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Make up artist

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Summary of occupation

Make-up artists design and apply makeup to actors, presenters and models, and for special occasions such as bridal parties. They may also work for cosmetic companies applying makeup, advising customers about the most suitable products and selling products. They may be involved in preparing skin for makeup, applying makeup, giving advice about makeup, maintaining makeup during photo/film shoots, and liaising with hairdressers about hairstyles and makeup. They may also use makeup to produce special effects such as ageing or injuries (bruises and scars) or for specialised characters in a movie. They may need to work with wigs, false beards or masks and artificial body parts to create the required look for a character.

ANZSCO description: Designs and applies make up to actors, presenters and other performing artists.
Alternative names: Makeup Stylist
Specialisations: Bridal Makeup Artist, Fashion Show Makeup Artist, Movie Makeup Artist
Job prospects: Limited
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Knowledge, skills and attributes

A makeup artist needs:

  • to be creative and artistic
  • to understand bone structure
  • good hand-eye coordination
  • a good eye for colour
  • good communication skills
  • to be able to work under pressure.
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Working conditions

Make-up artists usually work indoors and are often required to work long hours with super early starts, in what can be stressful situations. They may also be required to travel to different locations for photo shoots, movie productions or to clients’ homes. Many make-up artists are self-employed. It may be necessary to move interstate or overseas to gain experience and earn a higher income in this competitive industry.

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Salary details

On average, make-up artists, classified under performing arts technicians, can expect to earn between $1 000 and $1 249 per week ($52 000 and $64 999 per year), depending on the organisation they work for, and their level of experience. As a make-up artist develops their skills, their earning potential will generally increase.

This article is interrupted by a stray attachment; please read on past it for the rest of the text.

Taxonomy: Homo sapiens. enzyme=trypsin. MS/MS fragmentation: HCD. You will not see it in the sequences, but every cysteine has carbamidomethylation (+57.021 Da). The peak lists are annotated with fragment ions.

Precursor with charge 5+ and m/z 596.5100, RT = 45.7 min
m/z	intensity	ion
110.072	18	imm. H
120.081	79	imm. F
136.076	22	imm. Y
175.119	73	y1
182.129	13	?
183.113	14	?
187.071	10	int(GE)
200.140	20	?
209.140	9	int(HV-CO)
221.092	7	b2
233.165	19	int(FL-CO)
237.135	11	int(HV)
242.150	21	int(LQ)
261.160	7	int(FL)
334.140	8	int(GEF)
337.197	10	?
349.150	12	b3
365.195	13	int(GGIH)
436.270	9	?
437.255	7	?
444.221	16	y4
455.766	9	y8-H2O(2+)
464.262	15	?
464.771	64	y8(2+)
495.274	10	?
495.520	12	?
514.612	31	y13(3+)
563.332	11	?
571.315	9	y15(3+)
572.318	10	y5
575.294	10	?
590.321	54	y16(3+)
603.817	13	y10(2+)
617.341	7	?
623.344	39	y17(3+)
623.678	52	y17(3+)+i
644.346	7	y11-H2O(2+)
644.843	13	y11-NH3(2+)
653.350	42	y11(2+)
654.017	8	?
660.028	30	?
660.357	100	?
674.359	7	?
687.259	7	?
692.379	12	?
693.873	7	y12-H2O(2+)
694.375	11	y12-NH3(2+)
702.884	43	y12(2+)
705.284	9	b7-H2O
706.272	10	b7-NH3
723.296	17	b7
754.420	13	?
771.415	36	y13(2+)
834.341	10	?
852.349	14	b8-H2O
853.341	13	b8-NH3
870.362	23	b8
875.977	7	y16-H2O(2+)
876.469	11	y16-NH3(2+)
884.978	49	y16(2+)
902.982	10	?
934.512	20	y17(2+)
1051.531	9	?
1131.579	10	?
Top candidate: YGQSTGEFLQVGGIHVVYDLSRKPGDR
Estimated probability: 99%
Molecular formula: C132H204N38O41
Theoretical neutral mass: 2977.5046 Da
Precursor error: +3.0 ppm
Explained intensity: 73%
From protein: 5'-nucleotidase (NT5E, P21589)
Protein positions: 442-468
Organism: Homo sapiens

Many make-up artists are self-employed. Earnings for small business operators will depend on their level of skill and experience, and the level of demand for their services.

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Tools and technologies

Make-up artists need to be creative and have a good understanding about different bone structures. They also need to be proficient with a wide variety of make-up products as well as wigs, beards, masks and prosthetics (artificial body parts) to help enable them create a  required appearance.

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Education and training/entrance requirements

You can work as a make-up artist without any formal qualifications and get training on the job. However, entry into this occupation may be improved by obtaining a qualification in make-up and skin care, or beauty services.

The Certificate II in Retail Make-Up and Skin Care and the Certificate III in Beauty Services are offered at TAFE Colleges and other registered training organisations throughout Western Australia.

You can also complete a traineeship. The retail cosmetic assistant and beautician (make-up artist) traineeships usually take 12 to 18 months to complete. The retail cosmetic assistant traineeship is available as a school-based traineeship.

Related courses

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Apprenticeships and traineeships

As an apprentice or trainee, you enter into a formal training contract with an employer. You spend most of your time working and learning practical skills on the job and you spend some time undertaking structured training with a registered training provider of your choice. They will assess your skills and when you are competent in all areas, you will be awarded a nationally recognised qualification.

If you are still at school you can access an apprenticeship through your school. You generally start your school based apprenticeship by attending school three days a week, spending one day at a registered training organisation and one day at work. Talk to your school's VET Co-ordinator to start your training now through VET in Schools. If you get a full-time apprenticeship you can apply to leave school before reaching the school leaving age.

If you are no longer at school you can apply for an apprenticeship or traineeship and get paid while you learn and work.

Related apprenticeships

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Recognition of prior learning

If you think you already have some of the skills or competencies, obtained either through non-formal or informal learning, you may be able to gain credit through recognition of prior learning.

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